• Using the Statistical Analysis for Microarrays program, they were able to identify significant differences in the intensity ratios
  • An in vitro strain was used as class I and each individual stool sample as class II
  • They obtained the following results: 237 genes were differentially regulated, 44 genes were induced, and 193 genes were repressed in human shed V. cholerae
  • The transcriptomes of the stool derived V. cholerae and the strain of DSM-V999 were similar
  • The transcriptome in consistent with bacterial growth in conditions similar to those found in rice water stools
  • Hierarchical clustering of stationary phase, expotential phase, and human shed V. cholerae shows that the transcriptome bears traits of both growth phases
  • Results suggest that before it is shed, V. cholerae turns off the expression of particular genes, genes that are needed for successful infection of humans and mice
  • This indicates that increased expression of these genes is not necessary for increased infectivity
  • In vitro induction of the acid toerlance response enhances the infectivity of V. cholerae
  • The role of chemotaxis in the infectivity of V. cholerae in uncertain
  • Most of the genes for chemotaxis were repressed durinf infection
  • The results suggest that motile bacteria are non-chemotactic when being shed
  • These results shed some light on the infectivity of the cholera bacterium
  • Passage through the human gastrointestinal tract increase the infectivity of V. cholerae
  • Humans help prepare the cholera bacterium for infection of other hosts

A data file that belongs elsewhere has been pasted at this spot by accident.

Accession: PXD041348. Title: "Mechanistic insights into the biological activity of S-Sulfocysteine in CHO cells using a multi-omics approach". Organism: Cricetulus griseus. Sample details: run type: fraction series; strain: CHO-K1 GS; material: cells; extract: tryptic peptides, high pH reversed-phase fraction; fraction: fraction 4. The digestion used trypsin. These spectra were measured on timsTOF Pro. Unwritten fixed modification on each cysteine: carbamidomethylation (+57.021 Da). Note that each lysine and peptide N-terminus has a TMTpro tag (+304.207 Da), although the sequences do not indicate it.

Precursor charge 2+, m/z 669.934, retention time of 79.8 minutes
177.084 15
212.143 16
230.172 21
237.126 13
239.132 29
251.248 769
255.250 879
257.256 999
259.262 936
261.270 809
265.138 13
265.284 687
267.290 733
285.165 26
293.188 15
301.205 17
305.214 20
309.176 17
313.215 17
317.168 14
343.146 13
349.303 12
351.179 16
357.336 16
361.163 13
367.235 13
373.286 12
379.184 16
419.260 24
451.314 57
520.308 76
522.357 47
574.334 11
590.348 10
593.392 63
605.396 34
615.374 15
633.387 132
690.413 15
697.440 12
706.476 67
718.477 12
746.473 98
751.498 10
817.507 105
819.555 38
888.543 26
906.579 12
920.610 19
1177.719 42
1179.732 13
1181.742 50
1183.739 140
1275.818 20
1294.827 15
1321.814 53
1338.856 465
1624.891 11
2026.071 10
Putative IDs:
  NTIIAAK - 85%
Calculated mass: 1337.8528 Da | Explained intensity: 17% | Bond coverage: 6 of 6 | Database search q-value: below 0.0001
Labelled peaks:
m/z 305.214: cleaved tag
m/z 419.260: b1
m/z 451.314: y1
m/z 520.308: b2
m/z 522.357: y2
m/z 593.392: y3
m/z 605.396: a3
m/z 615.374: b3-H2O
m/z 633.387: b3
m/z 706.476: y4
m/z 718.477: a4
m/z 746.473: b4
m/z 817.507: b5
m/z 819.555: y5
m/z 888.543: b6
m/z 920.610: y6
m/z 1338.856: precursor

• These findings may help with the understand of the epiemic spread of other microorganisms
  • This work could also aid in the development of a vaccine to prevent infection

Methods

  • patients at the ICDDR had cholera and rice water stools
  • Fresh stool samples were collected in beakers, filtered through cheese cloth, and frozen at 80 degrees celsius
  • Protocols were reviewed and approved by the Research Reviem Committee, the Ethical Review Committee, and the Institutional Review Board

Competition assays were done by mixing DSM-V984 grown overnight with stool bacteria in a ratio of 1:10

  • It was given to 3-5 day old mice by gavage
  • The mice were then euthanized and the small intestines removed
  • Output ratios were corrected
  • The PH of the two pond water samples used were 7-7.5

Microarray analysis

  • ORFs were found using and ORF-finding program and portions of the ORFs were amplified by polymerase chain reaction and spotted onto slides
  • V. cholerae RNA was collected from stool samples and DSM-V999 strain was grown overnight in vitro
  • DNAse treatment to remove DNA contamination was carried out
  • Equal concentrations of each test RNA and common reference RNA were used for reverse transcription reactions
  • Labelling reactions were done on two separate days which resulted in quadruplicate arrays for each strain
  • Control arrays were also hybridized to identify potential affects of freezing the stools

Figures

  • Figure 1a: Fresh stool samples were collected from six patients. Figure one a is showing that human shed V. cholerae are hyperinfectious and show enhanced infectivity (having a CI above 1) *Figure 1b: Fresh stool samples were collected from six patients. The samples in figure 1b were collected and then incubated in local pond water before being used for the infection of animals. The hyperinfectious state of the bacterium remained.
  • Figure 2: Fifure two is a cluster diagram of V. cholerae collected from three patients (A,B,C). There are both technical replicates and biological replicates. Fold changes were calculated using the arrays on the left. Red indicated a minimum two fold increase, green represents a minimum two fold reduction. The arrows are pointing to representitive genes.